The shadows grew short. She collected the manuscript that discussed the famed School City. A place where 22,000 children would be sent, separated from their parents, to be educated, while living on their own labor. Veteran teachers called the project disgraceful. Souchy also reported outcomes of Agrarian Reform, exposing the failure of the collectives, citing the motto: “The Emancipation of the Working Class is the Task of the Workers Themselves”.
“Go eat,” she directed.
“You’re not eating?”
“Not now.” She sat across from him. “If I don’t come back, promise me, you will leave Cuba.”
“Not come back?”
His lips so red, skin so perfect, intelligent, coal-dark eyes glimmered. She studied his face, storing every detail. Her stomach churned. “Go see Rosa if I’m not back by morning. She knows what to do.”
Tears welled in his eyes. “I promise.”
She took him in her arms, squashing the emotion burning inside her. She stroked his face, hugged him, then left him.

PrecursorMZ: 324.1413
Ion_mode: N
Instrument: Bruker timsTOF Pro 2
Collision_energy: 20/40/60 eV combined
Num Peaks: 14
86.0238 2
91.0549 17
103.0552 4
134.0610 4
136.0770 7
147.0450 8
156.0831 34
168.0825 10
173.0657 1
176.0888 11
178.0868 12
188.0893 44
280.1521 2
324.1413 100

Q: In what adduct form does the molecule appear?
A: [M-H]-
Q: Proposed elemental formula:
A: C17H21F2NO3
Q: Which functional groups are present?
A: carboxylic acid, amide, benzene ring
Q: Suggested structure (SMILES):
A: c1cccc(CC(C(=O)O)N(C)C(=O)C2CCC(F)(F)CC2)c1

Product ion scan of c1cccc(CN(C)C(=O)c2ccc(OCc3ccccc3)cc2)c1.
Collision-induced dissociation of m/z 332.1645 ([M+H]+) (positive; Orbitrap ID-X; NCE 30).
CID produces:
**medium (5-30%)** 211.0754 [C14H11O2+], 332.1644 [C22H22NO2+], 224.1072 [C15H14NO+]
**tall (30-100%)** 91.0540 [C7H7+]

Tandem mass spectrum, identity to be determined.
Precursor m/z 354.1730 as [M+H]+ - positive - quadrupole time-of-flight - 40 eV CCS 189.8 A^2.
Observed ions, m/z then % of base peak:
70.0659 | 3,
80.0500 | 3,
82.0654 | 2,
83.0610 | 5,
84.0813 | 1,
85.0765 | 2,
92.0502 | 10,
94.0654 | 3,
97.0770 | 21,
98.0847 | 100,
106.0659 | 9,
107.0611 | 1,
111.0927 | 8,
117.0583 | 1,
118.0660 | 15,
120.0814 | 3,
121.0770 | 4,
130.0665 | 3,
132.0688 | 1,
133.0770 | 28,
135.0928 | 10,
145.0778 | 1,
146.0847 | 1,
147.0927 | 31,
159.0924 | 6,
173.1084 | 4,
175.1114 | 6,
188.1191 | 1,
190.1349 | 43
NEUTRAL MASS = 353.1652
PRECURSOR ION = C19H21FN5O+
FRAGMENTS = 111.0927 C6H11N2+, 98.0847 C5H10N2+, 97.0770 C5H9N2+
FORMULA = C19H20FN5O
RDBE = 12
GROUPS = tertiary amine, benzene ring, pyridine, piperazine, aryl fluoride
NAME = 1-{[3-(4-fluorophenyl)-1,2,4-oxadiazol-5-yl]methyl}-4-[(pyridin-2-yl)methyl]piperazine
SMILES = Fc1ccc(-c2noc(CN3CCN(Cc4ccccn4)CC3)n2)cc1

She crossed the streets of Havana without incident. At the alley door of a defunct store, she squeezed through, and went to a false wall. A secret knock, the door opened.
The dank basement smelled of rotten potatoes. The small fire in the stove did little to heat or dry the putrid air. Pools of light beamed from bare bulbs. Alejandro stood amongst a group of men, map open, directing. When he saw her, he handed the map to the man standing next to him.
“Verita,” he greeted her. “We have news of Luis.”
A tear slipped down her face. She pawed it away.
“Presidio Modelo Prison,” Alejandro said. He pulled a slip of paper from his pocket. “For that price, they will stage his death, and free him.”